Mark Anthony Morales, known publicly as Prince Markie Dee of the rap collective the Fat Boys, has passed away aged 52.
The tragic passing of Morales – who had achieved success as a rapper then later as a producer and songwriter for the likes of Mary J. Blige and Mariah Carey – was revealed in a Twitter post by his manager Louis ‘Uncle Louie’ Gregory yesterday.
In a touching statement to the rapper, Gregory wrote: “Forever in my Heart. Prince Markie Dee was more than a rapper; he was one of my very best and closest friends. My heart breaks today because I lost a brother. I’ll always love you Mark and I’ll cherish everything you taught me. Tomorrow is your birthday, swing my way big bro.”
Further tributes poured in from the likes of Questlove, who took to Instagram to post: “They were figuratively (no weight jokes) the biggest act in hip hop at some point in time. Like the first act that showed this culture might have some real international legs to it. Like they were so dope we just took them for granted. They did dope routines & dancesteps, albums went gold & platinum. Did movies & tv & commercials. They explored territories for the first time that today just seems like *yawn* a Tuesday.”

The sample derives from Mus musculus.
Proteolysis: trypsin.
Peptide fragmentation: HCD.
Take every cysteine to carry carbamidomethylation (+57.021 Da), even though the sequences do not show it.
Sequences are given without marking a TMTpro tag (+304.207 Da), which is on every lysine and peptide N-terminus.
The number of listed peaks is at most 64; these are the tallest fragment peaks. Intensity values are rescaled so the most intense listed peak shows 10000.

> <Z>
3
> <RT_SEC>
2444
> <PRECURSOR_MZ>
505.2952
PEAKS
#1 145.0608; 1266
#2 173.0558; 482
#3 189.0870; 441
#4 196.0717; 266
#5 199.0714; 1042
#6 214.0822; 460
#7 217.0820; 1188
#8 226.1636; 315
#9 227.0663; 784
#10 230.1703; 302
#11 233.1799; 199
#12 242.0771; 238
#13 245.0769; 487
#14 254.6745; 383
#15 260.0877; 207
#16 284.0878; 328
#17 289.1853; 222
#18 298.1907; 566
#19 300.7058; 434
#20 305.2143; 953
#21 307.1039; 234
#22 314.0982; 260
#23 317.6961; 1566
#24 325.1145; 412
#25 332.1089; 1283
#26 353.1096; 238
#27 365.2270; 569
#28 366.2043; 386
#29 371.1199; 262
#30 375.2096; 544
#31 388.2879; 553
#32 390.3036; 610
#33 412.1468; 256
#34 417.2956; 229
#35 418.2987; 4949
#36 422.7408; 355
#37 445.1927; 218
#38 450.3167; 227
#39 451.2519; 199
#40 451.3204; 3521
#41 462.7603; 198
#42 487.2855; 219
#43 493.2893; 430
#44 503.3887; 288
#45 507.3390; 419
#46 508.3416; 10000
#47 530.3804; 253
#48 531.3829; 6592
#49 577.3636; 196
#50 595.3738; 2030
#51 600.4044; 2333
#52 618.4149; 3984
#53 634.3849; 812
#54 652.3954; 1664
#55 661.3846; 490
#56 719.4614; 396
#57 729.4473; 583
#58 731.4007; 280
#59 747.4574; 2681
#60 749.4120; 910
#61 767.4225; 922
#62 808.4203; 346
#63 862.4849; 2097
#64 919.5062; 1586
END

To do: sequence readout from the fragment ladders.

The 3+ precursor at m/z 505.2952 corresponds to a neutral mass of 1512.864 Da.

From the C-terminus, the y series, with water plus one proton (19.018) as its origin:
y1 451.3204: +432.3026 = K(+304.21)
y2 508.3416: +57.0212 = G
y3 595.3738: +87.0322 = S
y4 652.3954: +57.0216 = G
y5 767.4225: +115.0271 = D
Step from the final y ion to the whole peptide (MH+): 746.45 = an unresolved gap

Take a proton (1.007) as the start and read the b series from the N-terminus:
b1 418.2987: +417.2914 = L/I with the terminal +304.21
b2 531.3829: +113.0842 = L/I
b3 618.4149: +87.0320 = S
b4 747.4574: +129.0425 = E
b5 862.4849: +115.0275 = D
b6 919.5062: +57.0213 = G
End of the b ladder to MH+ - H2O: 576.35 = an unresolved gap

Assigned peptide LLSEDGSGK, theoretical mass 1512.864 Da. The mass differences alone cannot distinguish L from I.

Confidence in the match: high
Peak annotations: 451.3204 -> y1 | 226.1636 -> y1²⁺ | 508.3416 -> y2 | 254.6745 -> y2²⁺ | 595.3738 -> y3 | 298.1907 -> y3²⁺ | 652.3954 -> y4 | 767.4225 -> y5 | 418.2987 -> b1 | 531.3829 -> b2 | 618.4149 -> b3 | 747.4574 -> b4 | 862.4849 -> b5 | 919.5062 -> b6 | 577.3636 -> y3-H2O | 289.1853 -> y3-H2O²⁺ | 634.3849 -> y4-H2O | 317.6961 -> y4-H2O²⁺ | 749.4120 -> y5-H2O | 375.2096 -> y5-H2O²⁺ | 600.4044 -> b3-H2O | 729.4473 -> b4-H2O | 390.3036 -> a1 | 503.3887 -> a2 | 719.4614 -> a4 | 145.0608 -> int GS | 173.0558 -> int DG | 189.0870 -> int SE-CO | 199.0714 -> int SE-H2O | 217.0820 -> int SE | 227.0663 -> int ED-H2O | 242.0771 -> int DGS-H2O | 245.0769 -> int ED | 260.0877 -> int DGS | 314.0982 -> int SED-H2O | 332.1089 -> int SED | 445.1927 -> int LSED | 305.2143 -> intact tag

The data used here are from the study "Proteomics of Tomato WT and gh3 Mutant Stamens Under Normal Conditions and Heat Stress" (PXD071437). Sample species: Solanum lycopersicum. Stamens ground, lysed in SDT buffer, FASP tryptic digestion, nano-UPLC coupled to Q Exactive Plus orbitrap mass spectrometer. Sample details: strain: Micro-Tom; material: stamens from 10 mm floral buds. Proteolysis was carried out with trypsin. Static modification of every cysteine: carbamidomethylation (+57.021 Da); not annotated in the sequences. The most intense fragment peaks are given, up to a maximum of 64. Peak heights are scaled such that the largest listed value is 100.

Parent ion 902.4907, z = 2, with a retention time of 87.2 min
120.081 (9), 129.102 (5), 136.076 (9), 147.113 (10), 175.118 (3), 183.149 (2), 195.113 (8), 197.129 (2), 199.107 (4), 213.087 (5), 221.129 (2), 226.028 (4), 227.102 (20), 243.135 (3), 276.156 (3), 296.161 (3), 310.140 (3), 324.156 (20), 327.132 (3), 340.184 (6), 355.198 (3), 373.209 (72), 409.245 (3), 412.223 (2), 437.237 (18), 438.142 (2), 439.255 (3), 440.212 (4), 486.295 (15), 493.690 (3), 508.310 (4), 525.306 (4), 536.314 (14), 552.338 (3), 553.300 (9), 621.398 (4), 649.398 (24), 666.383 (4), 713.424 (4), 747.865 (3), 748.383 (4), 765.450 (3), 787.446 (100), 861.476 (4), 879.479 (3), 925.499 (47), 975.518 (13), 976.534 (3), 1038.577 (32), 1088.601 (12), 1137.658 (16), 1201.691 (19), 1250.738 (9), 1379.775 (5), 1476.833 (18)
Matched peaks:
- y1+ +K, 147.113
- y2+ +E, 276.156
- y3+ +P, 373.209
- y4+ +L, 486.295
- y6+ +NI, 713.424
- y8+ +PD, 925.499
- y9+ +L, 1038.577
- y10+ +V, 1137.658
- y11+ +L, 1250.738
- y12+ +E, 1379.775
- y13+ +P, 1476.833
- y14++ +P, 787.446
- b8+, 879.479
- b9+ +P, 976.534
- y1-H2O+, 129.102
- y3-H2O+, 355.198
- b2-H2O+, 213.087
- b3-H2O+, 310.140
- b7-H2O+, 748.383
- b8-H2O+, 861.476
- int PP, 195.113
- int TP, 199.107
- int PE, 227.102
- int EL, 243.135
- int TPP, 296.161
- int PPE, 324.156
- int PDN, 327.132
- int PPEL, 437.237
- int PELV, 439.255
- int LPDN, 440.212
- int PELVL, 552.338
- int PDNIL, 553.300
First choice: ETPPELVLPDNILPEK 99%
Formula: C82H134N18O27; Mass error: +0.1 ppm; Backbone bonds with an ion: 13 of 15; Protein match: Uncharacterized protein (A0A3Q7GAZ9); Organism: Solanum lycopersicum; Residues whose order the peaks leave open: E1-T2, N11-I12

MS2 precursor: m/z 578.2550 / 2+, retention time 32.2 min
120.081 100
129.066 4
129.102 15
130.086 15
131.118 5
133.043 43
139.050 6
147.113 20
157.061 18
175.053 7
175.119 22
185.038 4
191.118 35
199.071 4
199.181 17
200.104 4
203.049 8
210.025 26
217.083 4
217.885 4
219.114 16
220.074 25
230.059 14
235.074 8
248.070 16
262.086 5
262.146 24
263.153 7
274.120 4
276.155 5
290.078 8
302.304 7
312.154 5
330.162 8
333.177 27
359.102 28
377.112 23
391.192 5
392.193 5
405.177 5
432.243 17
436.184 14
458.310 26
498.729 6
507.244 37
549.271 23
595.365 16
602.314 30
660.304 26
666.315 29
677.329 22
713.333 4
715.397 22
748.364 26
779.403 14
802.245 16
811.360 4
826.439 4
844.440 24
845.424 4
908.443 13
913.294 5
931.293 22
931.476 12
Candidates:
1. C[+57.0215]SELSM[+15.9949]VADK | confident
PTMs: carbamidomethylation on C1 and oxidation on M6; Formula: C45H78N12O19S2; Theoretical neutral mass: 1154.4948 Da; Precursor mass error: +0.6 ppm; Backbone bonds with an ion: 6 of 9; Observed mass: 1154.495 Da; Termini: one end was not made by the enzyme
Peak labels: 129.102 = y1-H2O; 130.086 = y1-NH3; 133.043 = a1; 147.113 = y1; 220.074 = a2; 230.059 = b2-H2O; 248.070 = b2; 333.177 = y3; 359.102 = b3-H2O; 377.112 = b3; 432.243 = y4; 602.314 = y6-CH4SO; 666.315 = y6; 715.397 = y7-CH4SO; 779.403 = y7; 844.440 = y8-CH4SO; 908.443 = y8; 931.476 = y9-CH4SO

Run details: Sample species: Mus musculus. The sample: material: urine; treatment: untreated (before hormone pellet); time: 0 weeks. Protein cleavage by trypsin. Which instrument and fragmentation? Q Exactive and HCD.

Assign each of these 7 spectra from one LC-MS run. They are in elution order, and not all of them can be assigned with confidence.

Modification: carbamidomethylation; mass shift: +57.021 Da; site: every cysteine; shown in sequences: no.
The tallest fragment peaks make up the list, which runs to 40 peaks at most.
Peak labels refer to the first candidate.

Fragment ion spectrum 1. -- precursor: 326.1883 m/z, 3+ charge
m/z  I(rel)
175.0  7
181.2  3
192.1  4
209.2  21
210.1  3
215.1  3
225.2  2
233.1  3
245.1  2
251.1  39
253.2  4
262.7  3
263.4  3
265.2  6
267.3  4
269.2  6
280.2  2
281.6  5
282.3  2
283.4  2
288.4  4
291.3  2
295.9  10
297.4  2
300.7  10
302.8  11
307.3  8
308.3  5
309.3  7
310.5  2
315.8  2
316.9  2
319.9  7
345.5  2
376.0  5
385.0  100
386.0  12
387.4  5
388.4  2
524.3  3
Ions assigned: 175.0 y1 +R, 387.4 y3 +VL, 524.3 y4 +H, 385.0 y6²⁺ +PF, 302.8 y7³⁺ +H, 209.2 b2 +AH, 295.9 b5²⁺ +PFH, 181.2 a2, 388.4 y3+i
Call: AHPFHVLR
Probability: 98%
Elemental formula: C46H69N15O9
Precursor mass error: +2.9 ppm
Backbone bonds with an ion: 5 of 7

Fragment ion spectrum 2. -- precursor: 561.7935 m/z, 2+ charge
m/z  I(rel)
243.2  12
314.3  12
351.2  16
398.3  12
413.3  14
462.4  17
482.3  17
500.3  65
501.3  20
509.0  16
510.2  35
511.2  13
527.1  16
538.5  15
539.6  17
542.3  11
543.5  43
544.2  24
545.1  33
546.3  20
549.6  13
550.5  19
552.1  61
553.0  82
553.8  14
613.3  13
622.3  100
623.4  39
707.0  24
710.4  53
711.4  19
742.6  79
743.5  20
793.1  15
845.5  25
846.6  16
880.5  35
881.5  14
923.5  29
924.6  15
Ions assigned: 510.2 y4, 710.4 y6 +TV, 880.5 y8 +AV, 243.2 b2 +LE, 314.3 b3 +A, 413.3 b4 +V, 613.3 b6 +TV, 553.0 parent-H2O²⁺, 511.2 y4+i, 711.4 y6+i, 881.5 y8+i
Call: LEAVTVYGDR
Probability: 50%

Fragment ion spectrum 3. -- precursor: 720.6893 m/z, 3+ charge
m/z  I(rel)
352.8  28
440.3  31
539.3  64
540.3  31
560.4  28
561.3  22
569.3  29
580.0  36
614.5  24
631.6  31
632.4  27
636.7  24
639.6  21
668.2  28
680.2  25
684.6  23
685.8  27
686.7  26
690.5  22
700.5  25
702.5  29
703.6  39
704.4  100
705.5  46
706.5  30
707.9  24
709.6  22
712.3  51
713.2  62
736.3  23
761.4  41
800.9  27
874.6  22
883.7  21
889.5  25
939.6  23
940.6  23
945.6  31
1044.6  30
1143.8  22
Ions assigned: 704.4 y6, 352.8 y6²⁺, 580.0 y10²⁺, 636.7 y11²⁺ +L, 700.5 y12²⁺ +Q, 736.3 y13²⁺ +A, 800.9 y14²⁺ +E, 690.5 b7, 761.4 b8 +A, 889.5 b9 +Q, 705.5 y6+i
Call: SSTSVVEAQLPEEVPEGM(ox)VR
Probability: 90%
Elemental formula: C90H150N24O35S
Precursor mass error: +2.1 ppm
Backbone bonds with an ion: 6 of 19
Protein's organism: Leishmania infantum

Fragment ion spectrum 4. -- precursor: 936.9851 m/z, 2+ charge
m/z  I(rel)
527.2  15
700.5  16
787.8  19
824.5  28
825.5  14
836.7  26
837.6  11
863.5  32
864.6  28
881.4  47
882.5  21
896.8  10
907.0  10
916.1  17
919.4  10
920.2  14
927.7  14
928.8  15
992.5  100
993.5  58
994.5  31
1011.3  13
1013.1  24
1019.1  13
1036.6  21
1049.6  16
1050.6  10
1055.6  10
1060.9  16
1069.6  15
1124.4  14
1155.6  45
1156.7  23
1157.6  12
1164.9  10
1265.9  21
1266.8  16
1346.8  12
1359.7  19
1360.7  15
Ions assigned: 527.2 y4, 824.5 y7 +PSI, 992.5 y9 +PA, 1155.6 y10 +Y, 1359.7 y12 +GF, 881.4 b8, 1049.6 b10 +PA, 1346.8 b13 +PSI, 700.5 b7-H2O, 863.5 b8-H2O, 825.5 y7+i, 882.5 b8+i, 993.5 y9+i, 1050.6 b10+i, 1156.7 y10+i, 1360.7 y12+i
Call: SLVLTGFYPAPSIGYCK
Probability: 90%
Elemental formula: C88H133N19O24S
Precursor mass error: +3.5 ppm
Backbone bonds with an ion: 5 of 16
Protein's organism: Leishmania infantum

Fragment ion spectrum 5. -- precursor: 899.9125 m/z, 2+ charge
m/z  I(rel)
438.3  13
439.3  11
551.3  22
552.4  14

The Fat Boys were a Brooklyn rap collective featuring Morales, Darren Robinson (The Human Beat Box) and Damon Wimbley (Kool Rock Ski), who produced novelty style songs that nonetheless proved early hip-hop to be commercially viable.
They were integral members of the early hip-hop movement and a fundamental fixture on the legendary “Fresh Fest” tours of 1984 and ’85, which also featured Blow, Run-DMC, Whodini and, on the second tour, the Furious Five and Grandmaster Flash. These tours were instrumental in bringing rap to a wider audience.
Under the tutelage of fellow rapper and producer Kurtis Blow, they achieved hits with a series of albums from their self-titled debut to Chrusin’ and even appeared in the popular film Krush Groove.
Morales also went on to have a string of solo successes with the songs ‘Typical Reasons (Swing My Way)’, and ‘Love Daddy’. He later focussed more on producing working with Blige on her first big hit ‘Real Love’ as well as working with the likes of; Carey, Jennifer Lopez, Craig Mack and Marc Anthony.
He leaves behind a legacy as one of the forefathers of rap who made the movement viable. You can listen to one of his biggest hits, ‘Wipeout’, below.